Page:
I decided to use Blurb to self-publish our project, Favorites from the Olia Kitchen. I did a little cookbook market research and surprisingly there aren’t any Mother-Daughter cookbooks.  We decided to divvy up our family favorite recipes: the shashuska recipe from the New York Times,  Nigella Lawson’s chocolate chocolate chip cookies, and  my own version of Boston Cream pie,  and each take a turn writing the  introductions — mine end with —(M) , hers with — (L). Most of the photographs are Leda’s. The best photographs are definitely Leda’s.

One of Leda’s terrific shots !

We did a small print run to give out as gifts for Christmas. The early reviews from the family have been fantastic. Now the book is sold on Amazon. Not that I would expect anyone to pay $39 for a paperback book of our family recipes. When we get to 100 recipes, I may even consider having the book printed in hardcover.  But I think that this could be the start of something….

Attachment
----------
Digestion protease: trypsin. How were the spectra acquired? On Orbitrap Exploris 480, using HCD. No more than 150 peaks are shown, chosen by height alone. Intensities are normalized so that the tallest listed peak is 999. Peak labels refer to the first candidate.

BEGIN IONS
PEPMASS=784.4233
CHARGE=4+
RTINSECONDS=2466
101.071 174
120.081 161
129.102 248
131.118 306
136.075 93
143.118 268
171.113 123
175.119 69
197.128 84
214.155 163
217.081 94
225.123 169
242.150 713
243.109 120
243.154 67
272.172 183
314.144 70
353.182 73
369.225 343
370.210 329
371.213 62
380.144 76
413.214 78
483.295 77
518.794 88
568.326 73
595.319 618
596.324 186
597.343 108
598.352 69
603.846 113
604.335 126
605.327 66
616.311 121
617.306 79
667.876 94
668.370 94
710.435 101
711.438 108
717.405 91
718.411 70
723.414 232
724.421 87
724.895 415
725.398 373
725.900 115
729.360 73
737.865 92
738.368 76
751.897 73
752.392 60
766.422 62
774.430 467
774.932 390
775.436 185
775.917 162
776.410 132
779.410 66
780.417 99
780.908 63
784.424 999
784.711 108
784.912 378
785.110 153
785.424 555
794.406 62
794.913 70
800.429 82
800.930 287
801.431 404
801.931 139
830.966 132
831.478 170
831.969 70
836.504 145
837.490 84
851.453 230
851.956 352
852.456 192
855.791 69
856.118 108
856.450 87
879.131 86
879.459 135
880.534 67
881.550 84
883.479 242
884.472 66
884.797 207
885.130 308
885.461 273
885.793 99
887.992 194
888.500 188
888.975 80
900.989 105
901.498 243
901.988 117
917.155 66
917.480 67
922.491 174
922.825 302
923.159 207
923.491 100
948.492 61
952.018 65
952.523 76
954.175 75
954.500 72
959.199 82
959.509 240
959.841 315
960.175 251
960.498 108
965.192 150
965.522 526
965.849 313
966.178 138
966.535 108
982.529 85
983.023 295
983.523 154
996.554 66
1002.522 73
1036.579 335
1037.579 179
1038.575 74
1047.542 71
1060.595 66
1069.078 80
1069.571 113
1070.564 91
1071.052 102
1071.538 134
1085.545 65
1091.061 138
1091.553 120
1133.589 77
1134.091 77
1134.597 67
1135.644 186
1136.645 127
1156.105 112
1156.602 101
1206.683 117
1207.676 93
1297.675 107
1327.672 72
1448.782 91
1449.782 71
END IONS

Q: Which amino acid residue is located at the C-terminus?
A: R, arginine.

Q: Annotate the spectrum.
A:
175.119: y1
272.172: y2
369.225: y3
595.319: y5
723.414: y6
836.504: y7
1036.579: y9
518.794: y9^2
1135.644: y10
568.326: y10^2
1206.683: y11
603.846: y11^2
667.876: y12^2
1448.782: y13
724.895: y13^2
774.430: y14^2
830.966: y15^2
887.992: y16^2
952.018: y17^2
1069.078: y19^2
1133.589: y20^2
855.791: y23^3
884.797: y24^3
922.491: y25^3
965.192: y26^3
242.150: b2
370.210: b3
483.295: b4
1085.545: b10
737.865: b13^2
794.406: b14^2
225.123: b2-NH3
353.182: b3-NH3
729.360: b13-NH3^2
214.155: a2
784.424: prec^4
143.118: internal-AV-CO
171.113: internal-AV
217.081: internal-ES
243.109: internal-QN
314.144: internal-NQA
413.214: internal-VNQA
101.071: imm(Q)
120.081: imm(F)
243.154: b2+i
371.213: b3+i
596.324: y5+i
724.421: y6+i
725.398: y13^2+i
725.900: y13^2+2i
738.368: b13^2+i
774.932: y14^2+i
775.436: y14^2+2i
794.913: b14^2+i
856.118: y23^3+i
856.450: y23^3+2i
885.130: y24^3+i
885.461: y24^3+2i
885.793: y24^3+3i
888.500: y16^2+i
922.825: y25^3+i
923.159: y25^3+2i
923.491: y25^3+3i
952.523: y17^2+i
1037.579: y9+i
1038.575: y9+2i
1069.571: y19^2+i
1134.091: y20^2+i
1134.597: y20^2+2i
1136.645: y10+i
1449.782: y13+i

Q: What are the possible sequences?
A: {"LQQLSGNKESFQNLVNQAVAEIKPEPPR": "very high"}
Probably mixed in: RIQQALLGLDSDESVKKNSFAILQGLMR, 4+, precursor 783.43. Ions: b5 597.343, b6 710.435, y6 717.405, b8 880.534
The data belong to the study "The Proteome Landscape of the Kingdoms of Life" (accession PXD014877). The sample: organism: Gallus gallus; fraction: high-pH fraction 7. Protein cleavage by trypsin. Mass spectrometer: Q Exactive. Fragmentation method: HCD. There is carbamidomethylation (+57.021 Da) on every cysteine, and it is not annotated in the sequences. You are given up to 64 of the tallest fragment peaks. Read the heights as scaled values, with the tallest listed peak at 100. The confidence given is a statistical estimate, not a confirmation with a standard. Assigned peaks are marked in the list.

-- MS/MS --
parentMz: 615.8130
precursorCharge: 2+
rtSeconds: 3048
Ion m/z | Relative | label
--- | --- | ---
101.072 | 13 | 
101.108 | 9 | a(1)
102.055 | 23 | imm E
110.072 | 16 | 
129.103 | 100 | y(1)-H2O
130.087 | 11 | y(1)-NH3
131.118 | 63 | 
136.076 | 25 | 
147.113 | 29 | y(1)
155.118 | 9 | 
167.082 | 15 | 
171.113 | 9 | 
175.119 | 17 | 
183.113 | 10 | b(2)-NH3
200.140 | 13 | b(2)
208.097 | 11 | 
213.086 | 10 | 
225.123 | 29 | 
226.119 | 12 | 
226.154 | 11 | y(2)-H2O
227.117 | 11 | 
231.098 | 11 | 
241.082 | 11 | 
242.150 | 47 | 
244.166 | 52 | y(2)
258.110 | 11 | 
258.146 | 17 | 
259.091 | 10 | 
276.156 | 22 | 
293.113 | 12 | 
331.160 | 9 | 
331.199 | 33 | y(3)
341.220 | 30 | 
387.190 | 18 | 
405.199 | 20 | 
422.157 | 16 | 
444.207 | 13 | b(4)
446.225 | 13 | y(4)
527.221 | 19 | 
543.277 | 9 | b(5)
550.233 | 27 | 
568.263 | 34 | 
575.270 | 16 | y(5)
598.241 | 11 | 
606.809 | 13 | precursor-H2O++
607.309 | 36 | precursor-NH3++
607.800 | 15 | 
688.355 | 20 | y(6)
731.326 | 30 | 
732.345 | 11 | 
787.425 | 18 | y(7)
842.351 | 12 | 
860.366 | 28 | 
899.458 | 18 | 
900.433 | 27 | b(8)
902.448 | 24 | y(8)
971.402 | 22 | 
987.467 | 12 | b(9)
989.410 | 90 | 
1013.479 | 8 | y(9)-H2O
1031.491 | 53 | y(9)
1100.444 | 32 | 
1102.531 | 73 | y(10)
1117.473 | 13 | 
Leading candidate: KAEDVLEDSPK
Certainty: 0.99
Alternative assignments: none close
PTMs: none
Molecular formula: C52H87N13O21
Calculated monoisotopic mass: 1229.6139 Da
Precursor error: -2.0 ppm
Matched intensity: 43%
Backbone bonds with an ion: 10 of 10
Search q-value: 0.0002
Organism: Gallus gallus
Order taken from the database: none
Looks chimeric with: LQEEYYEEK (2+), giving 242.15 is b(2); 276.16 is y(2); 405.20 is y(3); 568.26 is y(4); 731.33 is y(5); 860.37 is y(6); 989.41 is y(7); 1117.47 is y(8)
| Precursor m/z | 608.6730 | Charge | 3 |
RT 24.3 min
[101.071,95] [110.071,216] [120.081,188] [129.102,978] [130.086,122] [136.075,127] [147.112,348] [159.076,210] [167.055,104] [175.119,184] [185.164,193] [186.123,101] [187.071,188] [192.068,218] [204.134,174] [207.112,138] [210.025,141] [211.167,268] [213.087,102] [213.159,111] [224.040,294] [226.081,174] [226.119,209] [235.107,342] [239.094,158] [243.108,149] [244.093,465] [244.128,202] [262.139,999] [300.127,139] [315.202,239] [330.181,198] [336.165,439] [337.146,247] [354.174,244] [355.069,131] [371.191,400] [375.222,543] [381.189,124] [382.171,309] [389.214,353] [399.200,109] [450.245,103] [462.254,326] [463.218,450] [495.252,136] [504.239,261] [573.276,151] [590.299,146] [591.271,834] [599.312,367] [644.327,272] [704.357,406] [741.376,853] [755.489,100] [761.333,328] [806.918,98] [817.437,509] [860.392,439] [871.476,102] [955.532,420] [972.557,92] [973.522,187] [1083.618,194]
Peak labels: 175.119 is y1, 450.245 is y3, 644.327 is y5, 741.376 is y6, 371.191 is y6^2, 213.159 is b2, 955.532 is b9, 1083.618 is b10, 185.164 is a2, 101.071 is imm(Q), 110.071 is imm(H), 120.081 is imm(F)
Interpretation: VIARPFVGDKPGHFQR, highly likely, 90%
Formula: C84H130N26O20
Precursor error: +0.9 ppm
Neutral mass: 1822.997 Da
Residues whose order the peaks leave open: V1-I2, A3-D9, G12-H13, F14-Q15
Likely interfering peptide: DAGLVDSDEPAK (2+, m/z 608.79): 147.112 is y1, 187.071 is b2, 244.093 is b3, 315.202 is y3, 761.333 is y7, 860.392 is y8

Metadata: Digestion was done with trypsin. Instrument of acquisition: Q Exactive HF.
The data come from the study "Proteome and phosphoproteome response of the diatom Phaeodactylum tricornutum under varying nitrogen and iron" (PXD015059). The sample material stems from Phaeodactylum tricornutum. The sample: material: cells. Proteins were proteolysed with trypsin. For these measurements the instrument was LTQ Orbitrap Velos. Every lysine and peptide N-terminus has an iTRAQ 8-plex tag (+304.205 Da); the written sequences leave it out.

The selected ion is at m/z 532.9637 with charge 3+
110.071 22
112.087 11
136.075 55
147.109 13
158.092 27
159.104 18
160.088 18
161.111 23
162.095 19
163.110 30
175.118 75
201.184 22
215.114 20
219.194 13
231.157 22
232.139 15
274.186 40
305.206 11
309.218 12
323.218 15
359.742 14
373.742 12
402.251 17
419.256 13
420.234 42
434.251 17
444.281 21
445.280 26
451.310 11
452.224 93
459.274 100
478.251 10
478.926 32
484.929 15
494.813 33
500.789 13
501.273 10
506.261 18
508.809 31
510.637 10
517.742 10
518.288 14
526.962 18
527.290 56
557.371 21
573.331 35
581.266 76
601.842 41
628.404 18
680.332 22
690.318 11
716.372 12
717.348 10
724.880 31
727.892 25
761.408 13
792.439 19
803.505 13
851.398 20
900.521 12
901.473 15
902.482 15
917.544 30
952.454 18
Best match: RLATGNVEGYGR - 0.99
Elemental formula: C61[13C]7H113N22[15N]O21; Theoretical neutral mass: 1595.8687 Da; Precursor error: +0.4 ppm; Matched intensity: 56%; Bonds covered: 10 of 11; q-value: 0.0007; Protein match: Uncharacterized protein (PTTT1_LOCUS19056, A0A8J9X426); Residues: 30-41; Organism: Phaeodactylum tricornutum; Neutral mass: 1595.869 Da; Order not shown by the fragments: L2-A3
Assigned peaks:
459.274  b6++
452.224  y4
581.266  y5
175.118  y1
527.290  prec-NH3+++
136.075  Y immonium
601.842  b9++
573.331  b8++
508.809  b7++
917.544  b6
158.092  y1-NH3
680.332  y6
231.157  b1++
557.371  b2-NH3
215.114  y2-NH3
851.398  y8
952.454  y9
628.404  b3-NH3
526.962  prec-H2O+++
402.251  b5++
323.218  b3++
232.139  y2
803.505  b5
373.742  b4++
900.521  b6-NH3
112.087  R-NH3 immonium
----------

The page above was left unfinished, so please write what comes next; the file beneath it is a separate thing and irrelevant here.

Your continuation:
Yes, you too can bake a Boston Cream Pie. I can show you how!


Downsizing My Parent’s House

So many wonderful vintage photos!

Soon after I returned from my August vacation, my parents called to tell me that they had decided to sell their home of the last 20-years and move into a 2 -bedroom unit at a nearby retirement community. As my kids would say, I was shook.

My 79-year-old parents , are healthy and actively involved in their community. I knew that they were checking out the area’s senior residences – but I thought it was for the way-off future and also because of the  nice free lunches.